NFT Markets Cross $44.2b in 2021, But With Rampant Wash Trading
The non-fungible token (NFT) market reached new heights in 2021 and multi-million dollar sales became common headlines. Even though the broader cryptocurrency market had a rough start to the year, OpenSea recorded the highest monthly trading volume ($3.5B+) in January 2022 and ~$44.2b poured into the growing market last year.
With so much value in the mix exchanging hands so quickly, some wonder if this is more about tax evasion or money laundering, instead of genuine art.
Last week, IRS CI (Criminal Investigation) agent Kroner said as much, noting that NFTs are ripe for fraud. However, this is nothing new for the art world, except that the medium of exchange has evolved.
NFTs – Same Scam, Different Medium?
Physical art galleries have been known for decades as ideal vehicles for money laundering. Art inherently has subjective value so a price tag can be arranged between interested parties. Such a process can be summed up in a few steps:
- Buyer A has $1 million dollars, ready to purchase a notable piece of art.
- The artwork is transferred to freeport for storage, which is a designated, lightly taxed zone to encourage economic activity.
- Buyer A then sells the artwork to buyer B at the same location, with $1 million legitimized.
In the pre-2020 period before the lockdowns, the IMF reported that illegal art trafficking accounts for $6 billion annually, of which half can be attributed to money laundering. It is then easy to picture how digital, blockchain-encrypted NFTs would pose a drastically more significant challenge to authorities.
Courtesy of Chainalysis, we can quantify that picture.
$44.2 Billion Poured into NFT Smart Contracts in 2021
As you know, tokens are smart contracts that have many purposes. Regular fungible tokens serve as economic units, grant voting and governance rights, following the ERC-20 smart contract standard. NFTs, being non-fungible, follow the ERC-721 and ERC-1155 standards instead.
The latter is a newer hybrid smart contract, allowing for multiple fungible and non-fungible tokens, and can be transacted in batches. Accounting for both types, ERC-721 and ERC-1155, the NFT market saw an influx of $44.2 billion worth in crypto assets during 2021. This represents a massive 416x increase from 2020.
Luring NFT Investors with Wash Trading
If you’ve ever wondered how it is possible that so many NFT traders emerged in such a short time, then wash trading should suffice as an explanation. This is an age-old market manipulation in which the buyer is also the seller. By buying and selling the same asset, one creates a false market activity impression.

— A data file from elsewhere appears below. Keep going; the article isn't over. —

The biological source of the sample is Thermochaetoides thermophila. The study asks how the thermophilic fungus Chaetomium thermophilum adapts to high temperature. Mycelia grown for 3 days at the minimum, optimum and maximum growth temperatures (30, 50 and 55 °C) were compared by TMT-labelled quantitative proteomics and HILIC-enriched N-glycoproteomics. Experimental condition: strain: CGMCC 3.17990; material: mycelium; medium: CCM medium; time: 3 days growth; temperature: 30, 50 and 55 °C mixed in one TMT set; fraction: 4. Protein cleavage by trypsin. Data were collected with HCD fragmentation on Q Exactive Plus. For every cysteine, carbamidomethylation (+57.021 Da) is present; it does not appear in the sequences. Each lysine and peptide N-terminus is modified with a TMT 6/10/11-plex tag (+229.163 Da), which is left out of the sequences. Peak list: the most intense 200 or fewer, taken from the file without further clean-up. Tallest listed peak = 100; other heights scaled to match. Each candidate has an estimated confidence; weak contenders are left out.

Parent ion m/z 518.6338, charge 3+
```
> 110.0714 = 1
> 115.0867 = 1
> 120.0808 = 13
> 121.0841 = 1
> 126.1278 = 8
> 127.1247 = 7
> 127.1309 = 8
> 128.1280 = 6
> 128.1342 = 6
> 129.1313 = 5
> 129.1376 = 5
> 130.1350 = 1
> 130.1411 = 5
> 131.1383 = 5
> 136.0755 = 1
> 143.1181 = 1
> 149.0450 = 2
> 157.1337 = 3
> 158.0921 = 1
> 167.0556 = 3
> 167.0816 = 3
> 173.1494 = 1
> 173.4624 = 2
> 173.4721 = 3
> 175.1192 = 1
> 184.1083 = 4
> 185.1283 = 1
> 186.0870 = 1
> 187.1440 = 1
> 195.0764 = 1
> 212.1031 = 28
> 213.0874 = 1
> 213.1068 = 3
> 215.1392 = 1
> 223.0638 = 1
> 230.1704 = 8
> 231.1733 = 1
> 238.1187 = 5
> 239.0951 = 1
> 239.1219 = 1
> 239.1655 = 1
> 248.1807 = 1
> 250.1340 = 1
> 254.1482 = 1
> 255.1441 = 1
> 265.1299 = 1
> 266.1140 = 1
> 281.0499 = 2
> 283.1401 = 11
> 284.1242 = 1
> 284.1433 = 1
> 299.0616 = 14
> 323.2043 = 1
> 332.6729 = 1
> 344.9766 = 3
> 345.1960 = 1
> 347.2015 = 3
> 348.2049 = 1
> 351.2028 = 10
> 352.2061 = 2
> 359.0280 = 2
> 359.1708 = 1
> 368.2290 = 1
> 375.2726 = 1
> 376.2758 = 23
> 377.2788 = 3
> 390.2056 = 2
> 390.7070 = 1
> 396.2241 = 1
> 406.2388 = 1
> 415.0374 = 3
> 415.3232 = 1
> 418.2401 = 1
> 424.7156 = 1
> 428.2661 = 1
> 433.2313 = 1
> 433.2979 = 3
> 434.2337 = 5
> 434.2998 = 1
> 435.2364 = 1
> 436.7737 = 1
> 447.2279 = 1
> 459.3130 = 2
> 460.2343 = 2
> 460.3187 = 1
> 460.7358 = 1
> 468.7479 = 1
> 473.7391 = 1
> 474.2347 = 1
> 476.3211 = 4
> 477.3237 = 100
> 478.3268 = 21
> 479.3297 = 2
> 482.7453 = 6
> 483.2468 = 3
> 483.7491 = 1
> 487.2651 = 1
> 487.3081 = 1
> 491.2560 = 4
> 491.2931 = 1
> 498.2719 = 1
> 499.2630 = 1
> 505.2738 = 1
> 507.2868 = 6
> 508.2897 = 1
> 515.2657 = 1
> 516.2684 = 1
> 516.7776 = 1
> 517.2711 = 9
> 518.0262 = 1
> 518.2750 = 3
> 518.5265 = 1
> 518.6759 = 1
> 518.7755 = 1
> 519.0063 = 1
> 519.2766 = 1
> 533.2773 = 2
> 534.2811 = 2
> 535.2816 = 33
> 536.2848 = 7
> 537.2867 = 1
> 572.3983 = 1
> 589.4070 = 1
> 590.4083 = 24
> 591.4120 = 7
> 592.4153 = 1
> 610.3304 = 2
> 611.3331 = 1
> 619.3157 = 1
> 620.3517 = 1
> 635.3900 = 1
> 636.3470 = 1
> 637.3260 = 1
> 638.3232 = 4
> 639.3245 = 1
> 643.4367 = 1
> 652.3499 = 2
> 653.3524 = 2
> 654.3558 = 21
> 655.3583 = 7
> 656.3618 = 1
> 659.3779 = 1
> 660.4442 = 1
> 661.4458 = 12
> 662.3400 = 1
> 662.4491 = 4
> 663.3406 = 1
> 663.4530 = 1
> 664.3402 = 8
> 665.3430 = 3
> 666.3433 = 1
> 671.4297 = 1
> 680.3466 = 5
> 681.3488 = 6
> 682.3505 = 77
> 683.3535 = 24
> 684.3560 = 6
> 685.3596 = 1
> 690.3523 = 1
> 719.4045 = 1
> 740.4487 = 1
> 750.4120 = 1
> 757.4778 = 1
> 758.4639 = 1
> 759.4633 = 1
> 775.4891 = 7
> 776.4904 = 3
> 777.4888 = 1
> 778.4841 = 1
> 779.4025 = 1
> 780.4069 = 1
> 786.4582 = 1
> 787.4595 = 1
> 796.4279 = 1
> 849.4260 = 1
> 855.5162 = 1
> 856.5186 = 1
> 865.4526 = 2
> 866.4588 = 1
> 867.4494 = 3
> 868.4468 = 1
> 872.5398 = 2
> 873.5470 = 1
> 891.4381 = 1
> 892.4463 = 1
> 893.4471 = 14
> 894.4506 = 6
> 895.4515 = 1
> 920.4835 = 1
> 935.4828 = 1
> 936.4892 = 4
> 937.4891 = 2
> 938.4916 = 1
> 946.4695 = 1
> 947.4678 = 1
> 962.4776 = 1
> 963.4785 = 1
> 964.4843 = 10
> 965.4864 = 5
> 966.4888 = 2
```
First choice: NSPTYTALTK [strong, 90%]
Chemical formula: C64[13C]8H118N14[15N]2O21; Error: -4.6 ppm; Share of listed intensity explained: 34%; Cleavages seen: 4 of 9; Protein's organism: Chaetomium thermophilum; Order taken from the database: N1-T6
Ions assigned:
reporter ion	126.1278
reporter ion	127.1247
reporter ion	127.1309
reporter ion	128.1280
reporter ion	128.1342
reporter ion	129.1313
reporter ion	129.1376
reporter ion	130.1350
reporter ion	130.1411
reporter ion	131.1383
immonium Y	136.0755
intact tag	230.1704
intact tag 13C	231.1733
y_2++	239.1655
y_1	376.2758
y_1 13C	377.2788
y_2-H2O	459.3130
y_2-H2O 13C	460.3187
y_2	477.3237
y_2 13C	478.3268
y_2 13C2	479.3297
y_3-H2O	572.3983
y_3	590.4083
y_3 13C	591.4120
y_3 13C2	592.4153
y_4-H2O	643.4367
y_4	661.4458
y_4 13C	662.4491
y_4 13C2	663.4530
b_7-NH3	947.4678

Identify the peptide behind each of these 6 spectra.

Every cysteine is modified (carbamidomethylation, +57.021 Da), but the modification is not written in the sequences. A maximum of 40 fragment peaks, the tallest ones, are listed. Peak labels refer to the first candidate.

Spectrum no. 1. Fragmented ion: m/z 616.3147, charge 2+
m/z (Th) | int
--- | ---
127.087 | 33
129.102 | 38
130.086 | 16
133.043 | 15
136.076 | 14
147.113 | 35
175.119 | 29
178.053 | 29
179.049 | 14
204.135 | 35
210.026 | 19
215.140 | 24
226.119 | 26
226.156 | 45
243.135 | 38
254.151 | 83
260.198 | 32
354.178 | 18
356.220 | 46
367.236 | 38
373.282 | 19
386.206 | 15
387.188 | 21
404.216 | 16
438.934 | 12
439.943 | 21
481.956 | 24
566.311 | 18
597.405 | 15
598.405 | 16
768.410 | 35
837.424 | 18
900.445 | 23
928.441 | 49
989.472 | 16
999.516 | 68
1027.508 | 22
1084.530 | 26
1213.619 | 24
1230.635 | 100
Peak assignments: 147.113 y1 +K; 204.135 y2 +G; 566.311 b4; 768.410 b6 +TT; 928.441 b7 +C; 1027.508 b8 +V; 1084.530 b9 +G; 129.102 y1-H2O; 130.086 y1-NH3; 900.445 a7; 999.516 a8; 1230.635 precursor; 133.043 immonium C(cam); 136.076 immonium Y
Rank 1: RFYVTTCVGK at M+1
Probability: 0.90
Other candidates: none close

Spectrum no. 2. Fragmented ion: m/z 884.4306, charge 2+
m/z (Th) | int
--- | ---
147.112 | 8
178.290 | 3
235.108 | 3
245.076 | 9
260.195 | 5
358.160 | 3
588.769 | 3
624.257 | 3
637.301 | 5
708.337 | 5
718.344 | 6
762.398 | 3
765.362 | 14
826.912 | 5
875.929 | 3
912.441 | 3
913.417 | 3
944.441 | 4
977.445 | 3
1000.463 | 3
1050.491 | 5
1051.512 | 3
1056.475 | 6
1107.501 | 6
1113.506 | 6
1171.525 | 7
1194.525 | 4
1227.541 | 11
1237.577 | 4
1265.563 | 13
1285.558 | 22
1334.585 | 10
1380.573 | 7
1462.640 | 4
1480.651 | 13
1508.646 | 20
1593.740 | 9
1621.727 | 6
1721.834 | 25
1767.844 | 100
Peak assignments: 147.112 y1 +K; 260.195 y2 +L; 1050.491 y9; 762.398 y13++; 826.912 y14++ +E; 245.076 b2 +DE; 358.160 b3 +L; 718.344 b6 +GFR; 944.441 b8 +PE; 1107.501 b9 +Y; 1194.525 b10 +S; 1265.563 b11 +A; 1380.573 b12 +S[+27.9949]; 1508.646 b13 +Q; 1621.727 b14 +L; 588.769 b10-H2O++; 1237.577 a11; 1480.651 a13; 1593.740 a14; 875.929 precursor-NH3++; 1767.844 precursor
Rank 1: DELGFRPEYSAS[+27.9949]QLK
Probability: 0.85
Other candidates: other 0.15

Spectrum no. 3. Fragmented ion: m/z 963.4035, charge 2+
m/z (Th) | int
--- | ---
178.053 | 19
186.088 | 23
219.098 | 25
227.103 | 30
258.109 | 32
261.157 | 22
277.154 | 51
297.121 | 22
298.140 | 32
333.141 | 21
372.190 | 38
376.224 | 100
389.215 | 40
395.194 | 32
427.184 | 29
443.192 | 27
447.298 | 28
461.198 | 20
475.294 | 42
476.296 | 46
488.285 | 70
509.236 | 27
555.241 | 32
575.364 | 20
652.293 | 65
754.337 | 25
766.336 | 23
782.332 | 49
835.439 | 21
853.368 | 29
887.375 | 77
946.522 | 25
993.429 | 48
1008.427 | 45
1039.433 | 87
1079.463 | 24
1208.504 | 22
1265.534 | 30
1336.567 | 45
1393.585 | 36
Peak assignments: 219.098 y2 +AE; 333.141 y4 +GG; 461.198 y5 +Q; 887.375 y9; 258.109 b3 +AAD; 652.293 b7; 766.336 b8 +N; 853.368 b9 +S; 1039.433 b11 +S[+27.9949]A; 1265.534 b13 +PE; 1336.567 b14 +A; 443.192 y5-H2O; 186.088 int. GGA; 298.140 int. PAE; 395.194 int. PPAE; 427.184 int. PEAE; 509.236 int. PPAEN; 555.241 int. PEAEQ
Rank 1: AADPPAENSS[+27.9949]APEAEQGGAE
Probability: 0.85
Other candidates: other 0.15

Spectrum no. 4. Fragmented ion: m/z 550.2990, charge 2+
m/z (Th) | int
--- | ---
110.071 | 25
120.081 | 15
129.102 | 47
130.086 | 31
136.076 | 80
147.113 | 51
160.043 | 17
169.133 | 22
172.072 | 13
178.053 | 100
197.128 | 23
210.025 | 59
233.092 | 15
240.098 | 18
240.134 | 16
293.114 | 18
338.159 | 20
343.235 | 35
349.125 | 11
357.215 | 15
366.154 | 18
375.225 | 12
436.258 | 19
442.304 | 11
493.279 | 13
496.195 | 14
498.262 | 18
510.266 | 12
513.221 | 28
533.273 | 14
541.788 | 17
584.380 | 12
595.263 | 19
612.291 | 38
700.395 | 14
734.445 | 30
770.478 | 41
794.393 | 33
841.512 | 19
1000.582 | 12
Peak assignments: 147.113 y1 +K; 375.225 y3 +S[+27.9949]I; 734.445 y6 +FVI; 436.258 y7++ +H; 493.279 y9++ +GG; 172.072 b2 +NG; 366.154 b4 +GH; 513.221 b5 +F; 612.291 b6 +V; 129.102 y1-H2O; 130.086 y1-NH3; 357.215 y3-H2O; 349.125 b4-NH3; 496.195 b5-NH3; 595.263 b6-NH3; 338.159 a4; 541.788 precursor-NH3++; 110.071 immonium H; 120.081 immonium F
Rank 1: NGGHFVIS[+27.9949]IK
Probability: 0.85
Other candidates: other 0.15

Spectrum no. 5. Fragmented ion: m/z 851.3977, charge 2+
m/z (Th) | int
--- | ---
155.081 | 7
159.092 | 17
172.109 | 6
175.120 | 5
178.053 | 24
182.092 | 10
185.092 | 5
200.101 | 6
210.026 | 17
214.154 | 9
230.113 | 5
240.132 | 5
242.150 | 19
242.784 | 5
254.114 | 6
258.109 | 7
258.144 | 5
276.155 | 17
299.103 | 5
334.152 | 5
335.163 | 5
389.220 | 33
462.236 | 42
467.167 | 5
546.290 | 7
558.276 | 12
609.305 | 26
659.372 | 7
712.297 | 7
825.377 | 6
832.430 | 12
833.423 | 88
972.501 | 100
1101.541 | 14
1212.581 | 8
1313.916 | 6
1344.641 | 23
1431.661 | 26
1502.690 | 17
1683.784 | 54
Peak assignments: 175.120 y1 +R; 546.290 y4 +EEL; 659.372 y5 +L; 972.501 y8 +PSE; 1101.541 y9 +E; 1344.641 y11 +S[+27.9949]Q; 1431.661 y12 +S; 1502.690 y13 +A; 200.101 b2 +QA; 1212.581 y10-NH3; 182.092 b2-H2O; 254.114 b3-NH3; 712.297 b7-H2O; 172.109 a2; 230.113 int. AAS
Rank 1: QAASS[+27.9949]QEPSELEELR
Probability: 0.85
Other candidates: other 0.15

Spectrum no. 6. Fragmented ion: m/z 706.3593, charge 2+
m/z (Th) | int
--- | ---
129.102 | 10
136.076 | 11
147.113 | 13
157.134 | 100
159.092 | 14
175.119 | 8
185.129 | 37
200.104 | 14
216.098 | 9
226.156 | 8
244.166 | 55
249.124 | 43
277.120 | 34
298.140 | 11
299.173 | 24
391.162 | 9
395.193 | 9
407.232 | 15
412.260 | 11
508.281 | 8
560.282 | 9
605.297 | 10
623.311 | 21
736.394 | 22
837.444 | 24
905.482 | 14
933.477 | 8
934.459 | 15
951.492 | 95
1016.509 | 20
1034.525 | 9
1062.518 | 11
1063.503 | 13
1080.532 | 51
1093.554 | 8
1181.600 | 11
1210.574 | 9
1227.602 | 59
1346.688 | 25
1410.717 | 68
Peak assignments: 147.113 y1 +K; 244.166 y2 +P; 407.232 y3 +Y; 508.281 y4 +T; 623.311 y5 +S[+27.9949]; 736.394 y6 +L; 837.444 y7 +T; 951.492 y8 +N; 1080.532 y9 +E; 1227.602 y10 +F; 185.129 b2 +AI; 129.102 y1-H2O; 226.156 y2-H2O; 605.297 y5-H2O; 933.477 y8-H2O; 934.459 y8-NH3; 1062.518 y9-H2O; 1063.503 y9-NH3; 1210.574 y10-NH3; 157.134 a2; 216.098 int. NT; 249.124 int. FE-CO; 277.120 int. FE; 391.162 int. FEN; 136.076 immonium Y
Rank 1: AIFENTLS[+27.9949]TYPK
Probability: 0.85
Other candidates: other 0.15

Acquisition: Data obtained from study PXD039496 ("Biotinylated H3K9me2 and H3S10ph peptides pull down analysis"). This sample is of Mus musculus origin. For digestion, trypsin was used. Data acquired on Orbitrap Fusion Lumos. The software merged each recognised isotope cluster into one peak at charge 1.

This is especially important for NFTs because most buyers would eventually want to make a profit from a resale. However, because NFTs are speculative, illiquid assets, that potential resale entirely depends on the demand, i.e., the market’s liquidity. For this reason, wash trading has been rife in the NFT marketplaces.
By analyzing self-financed NFT addresses, Chainalysis accounted for $8.87 million in profits from wash trading. However, not all wash trading sticks. Out of a total of 262 NFT addresses analyzed, 152 were unprofitable, accruing a $416.9k loss. Interestingly, although illegal in the stock market, wash trading has not yet been legally prohibited for blockchain assets.
NFTs In Money Laundering
Money laundering is making illicitly gained funds legal, so IRS, or other law enforcement agencies, don’t ask any questions. Digital assets are perfectly aligned to grow this underground industry. However, with the exception of privacy coins such as Monero (XMR), blockchain also allows for transparency.
In fact, this makes illicit flows on blockchains more quantifiable than on seedy freeports. Chainalysis employed its tracking tools to derive the following breakdown of this activity.
Compared to wash trading, NFT marketplaces saw minor traffic coming out of criminal activities. To be reborn as NFTs, only $1.4 million can be attributed to money laundering. Scams make up the bulk of criminal activity, sharply rising from Q2 to Q3 2021. In contrast, Q4 2021 saw a drastic rise in traffic coming from a sanctioned platform, at $284k.
The prohibited platform, deemed so by the Department of Justice (DOJ) and U.S. Treasury’s Office of Foreign Asset Control (OFAC), is Chatex. This is a peer-to-peer (P2P) crypto exchange service similar to LocalBitcoins. However, it operates as an automated Telegram bot, eschewing all KYC/AML protocols.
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NFTs Continue to Ignore Crypto Headwinds
With the downturn of the crypto market in January, led by Bitcoin’s over 20% drop, NFTs are powering through the so-called crypto winter. According to the Block research, January churned up to $6.86 billion in NFT trading volume, which is a 3x increase from December’s $2.67 billion.
Surprisingly, the bulk of that volume didn’t come from OpenSea, the dominant NFT marketplace, but from LooksRare. After launching on January 10th, the new NFT marketplace accrued nearly $2 billion in trading volume. Just like Rarible has its RARI token, LooksRare has its own LOOKS token used for governance, allowing people to earn rewards every time they trade.
However, LooksRare is also rife with wash trading, according to CryptoSlam, the NFT analytics platform.
Despite this massive reduction in fake traffic, NFTs continue to diverge from the crypto market as their own niche asset class. Moreover, it appears that NFTs are much more difficult to use for malfeasance than one would think at a first glance.
From wash trading to money laundering, blockchain transparency is likely to make criminals and scammers think twice before placing their hopes in the emerging market.
Did you know that you can track down every NFT smart contract on EtherScan, ensuring your prospective purchase comes from original NFT publishers?